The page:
25-hydroxyvitamin D (25(OH)D) is the major circulating vitamin D metabolite, and its measure best reflects an individual’s vitamin D status. Thus, serum 25(OH)D is the generally accepted parameter for determining vitamin D status. Although the definition for vitamin D deficiency is still under debate, a cut-off of 25(OH)D≤12 ng/mL (=30 nmol/L) is uniformly considered to represent severe deficiency.5 25(OH)D levels below 12 ng/mL (or 30 nmol/L) hallmark an increased risk for rickets, osteomalacia and decreased fractional calcium absorption. Although vitamin D supplementation is inexpensive, simple and has an excellent safety profile, testing for and treating of vitamin D deficiency is currently not routinely performed, particularly in the intensive care unit (ICU).
To date, only a few studies have investigated high-dose vitamin D in critically ill patients with severe vitamin D deficiency.6–8 The largest study to date, the VITdAL-ICU randomised, double-blind, placebo-controlled, single-centre trial included 492 critically ill patients with vitamin D deficiency (25(OH)D≤20 ng/mL) assigned to receive either vitamin D or placebo.6 Vitamin D3 or placebo was given orally or via nasogastric tube at a dose of 540 000 IU followed by monthly maintenance doses of 90 000 IU for 5 months. The study provided no differences between vitamin D and placebo group concerning the primary outcome of hospital length of stay, hospital mortality or 6-month mortality. However, lower hospital mortality was observed in the severe vitamin D deficiency subgroup (25(OH)D≤12 ng/mL, n=200 or 42% of the total population). As this was only a secondary endpoint in the predefined subgroup with severe vitamin D deficiency, this finding is hypothesis generating and prompted the current VITDALIZE study. We hypothesise that vitamin D replacement will improve patient’s outcome and quality of life in critically ill patients with severe vitamin D deficiency.
Methods and analysis
The VITDALIZE trial is a multicentre, randomised, placebo-controlled, double-blind phase III trial targeting a sample size of 2400 critically ill patients with severe vitamin D deficiency in more than 30 sites in Austria, Germany, Belgium, Switzerland and UK.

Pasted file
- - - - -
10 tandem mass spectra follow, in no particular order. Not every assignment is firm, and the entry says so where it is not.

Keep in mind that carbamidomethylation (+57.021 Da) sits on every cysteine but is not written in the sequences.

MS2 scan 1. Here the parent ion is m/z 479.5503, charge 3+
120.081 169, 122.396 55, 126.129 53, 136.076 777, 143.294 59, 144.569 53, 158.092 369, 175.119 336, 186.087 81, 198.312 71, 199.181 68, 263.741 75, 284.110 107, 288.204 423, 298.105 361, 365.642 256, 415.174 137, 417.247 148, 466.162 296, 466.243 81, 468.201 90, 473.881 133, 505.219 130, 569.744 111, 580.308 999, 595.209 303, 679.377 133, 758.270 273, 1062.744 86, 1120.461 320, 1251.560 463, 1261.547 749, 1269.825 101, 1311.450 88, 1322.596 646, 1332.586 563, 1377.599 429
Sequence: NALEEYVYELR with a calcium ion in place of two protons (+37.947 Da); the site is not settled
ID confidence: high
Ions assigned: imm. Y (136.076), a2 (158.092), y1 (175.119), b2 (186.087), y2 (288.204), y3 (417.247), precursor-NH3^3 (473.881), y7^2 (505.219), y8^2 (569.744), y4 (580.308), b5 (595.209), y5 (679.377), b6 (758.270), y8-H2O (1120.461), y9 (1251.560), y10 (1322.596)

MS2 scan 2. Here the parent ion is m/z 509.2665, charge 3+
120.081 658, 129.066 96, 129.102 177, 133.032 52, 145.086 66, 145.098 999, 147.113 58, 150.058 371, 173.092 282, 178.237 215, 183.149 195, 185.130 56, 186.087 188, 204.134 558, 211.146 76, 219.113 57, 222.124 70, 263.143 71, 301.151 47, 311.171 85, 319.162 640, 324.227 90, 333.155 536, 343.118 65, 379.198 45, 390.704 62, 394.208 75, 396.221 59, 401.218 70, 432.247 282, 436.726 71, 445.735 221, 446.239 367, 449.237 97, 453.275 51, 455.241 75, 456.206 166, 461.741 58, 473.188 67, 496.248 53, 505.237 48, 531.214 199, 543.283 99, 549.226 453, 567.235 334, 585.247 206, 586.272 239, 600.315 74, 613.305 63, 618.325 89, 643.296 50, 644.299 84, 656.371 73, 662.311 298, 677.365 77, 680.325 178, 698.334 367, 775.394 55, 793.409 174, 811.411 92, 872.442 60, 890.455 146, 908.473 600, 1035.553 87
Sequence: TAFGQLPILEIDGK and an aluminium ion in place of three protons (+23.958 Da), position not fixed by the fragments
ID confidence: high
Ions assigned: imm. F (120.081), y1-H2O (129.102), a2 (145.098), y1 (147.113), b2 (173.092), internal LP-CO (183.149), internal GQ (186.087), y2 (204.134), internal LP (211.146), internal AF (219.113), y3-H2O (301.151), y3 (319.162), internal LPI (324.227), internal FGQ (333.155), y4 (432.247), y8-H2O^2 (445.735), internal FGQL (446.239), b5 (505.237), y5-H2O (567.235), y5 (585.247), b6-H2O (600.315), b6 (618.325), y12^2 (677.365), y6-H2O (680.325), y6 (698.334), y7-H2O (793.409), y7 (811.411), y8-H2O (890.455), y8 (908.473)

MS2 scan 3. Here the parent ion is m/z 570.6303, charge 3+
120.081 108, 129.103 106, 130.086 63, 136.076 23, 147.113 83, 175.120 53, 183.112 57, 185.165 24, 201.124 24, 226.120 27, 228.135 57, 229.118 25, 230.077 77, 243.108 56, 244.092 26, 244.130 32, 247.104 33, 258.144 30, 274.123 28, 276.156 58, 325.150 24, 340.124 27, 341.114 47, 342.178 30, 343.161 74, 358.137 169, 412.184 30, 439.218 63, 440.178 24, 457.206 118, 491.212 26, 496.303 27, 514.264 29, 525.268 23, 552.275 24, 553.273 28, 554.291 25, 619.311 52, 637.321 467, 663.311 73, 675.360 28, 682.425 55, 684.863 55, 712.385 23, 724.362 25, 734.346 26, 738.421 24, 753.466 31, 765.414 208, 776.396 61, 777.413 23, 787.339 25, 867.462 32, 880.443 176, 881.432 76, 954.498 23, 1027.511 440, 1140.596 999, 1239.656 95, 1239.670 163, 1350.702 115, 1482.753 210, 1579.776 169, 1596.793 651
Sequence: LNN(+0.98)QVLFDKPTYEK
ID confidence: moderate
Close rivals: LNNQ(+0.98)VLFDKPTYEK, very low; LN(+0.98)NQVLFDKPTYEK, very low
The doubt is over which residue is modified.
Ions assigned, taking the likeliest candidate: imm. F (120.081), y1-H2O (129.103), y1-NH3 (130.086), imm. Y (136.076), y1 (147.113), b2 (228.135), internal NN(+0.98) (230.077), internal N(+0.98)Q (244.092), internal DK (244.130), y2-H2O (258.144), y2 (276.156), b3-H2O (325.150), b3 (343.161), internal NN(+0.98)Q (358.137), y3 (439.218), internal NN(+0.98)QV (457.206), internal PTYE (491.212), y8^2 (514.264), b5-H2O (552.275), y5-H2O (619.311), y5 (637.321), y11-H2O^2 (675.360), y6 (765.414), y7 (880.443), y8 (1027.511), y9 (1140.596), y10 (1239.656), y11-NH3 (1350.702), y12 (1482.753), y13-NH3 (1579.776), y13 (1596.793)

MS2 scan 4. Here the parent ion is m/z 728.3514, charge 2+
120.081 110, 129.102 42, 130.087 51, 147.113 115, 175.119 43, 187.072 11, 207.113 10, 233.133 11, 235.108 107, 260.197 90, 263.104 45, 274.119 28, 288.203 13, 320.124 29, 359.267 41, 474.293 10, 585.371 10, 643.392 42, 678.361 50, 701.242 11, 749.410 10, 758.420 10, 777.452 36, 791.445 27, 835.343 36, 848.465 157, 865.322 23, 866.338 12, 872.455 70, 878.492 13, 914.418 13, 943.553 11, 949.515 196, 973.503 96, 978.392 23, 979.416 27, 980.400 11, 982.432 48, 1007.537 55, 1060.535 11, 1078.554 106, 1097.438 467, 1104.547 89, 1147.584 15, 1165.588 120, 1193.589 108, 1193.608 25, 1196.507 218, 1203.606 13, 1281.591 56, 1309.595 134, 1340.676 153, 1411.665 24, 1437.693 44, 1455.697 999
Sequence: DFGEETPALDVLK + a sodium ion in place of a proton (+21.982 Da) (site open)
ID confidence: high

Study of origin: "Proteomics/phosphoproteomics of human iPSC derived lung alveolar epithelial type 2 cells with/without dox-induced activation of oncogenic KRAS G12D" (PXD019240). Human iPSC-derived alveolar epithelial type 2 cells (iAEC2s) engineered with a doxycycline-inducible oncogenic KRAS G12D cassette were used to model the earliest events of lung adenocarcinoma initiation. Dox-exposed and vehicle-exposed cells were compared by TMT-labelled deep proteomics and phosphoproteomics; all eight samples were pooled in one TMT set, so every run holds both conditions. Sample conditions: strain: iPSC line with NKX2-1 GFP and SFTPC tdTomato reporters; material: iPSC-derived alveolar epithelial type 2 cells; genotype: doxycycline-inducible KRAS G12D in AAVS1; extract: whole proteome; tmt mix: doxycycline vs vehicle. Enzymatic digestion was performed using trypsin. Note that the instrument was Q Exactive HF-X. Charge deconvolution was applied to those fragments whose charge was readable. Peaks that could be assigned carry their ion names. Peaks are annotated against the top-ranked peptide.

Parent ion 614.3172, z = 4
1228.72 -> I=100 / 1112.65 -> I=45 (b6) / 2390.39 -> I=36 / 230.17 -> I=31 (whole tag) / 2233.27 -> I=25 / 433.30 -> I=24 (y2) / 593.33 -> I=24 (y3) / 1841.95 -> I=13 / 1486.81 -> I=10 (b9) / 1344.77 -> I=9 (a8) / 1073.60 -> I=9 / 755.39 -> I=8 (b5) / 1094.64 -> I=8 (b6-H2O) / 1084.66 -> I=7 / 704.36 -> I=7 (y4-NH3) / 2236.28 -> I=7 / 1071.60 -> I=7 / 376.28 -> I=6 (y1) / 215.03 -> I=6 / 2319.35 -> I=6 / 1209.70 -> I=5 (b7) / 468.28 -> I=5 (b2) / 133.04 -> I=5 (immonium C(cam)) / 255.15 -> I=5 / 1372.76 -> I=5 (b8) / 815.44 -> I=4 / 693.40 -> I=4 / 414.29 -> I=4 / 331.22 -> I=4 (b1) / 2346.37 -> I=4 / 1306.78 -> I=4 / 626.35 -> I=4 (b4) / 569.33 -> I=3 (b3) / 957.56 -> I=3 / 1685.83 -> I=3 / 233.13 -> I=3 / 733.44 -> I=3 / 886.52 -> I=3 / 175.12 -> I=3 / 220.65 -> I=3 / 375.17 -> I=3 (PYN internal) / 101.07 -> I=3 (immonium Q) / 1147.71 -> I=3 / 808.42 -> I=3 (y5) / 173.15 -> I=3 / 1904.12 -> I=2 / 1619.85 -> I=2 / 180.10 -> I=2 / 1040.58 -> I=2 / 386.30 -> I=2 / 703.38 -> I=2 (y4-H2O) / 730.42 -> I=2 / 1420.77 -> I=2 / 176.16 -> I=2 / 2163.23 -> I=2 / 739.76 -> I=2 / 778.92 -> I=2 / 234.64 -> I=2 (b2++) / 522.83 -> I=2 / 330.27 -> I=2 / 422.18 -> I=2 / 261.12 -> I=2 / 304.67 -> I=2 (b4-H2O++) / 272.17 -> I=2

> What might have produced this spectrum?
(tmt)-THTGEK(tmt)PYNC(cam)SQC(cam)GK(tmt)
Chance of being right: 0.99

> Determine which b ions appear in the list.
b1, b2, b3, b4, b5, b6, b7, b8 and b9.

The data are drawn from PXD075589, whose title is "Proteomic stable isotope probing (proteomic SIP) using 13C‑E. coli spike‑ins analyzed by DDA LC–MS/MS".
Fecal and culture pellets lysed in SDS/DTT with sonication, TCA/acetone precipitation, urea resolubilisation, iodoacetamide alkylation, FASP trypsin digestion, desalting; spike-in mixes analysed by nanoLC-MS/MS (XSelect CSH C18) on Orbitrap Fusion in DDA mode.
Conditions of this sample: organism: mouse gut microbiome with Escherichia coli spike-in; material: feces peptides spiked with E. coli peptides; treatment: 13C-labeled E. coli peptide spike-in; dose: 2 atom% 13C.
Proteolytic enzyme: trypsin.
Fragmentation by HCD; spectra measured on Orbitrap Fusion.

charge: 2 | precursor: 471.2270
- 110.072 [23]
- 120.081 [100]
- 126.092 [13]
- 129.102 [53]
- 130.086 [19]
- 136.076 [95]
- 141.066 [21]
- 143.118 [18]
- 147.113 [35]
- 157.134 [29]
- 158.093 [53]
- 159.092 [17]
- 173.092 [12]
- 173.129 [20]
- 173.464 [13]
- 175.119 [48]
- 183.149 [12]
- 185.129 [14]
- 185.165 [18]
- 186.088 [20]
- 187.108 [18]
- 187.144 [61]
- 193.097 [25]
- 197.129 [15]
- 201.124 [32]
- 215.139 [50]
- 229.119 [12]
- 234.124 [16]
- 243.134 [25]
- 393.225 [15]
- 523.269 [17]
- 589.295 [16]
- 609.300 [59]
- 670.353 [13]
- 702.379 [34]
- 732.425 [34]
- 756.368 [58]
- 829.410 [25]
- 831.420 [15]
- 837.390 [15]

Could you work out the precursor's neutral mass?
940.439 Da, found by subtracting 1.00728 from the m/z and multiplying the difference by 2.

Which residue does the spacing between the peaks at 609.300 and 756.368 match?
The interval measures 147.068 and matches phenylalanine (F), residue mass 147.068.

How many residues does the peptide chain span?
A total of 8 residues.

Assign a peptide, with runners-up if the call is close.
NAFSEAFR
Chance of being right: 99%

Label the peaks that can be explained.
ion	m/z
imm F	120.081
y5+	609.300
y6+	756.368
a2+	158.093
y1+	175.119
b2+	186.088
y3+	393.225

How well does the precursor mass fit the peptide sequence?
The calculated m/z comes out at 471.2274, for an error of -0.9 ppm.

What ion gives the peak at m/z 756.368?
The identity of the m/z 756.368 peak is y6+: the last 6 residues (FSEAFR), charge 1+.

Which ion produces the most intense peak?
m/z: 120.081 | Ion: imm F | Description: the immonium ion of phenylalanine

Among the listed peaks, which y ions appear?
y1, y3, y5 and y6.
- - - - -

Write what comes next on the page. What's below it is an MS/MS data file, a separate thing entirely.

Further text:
The aim of the trial is to determine if high-dose vitamin D3 improves clinical outcomes and is cost-effective in comparison to placebo in adult critically ill patients with severe vitamin D deficiency. An extended version of the protocol is added as an online supplementary file (Protocol_24.01.2018–1.3).
The trial population consists of mixed adult critically ill patients screened within 72 hours after ICU admission anticipated to require ≥48 hours of ICU care at the time of screening with documented vitamin D deficiency using local routine testing (25(OH)D≤12 ng/mL (=30 nmol/L)) recruited in several countries in academic and non-academic hospitals. In the UK, where it is not possible to test for vitamin D levels in 1 day, samples will be processed by an FDA (Food and Drug Administration)/CE (Conformité Européenne) approved rapid bedside vitamin D3 analyser (Sofia, Quidel, USA) that will determine if the patient has severe vitamin D deficiency (25(OH)D ≤12ng/mL).
The day of the study medication loading dose is day 0 (V1). At day 5 (V2), extensive clinical data will be collected. The primary endpoint (28-day mortality) will be assessed at V3. A follow-up visit will be done by telephone 90 days after randomisation with patient or family physician. This visit will include important safety evaluations and secondary outcomes. A final follow-up visit will be done after 1 year.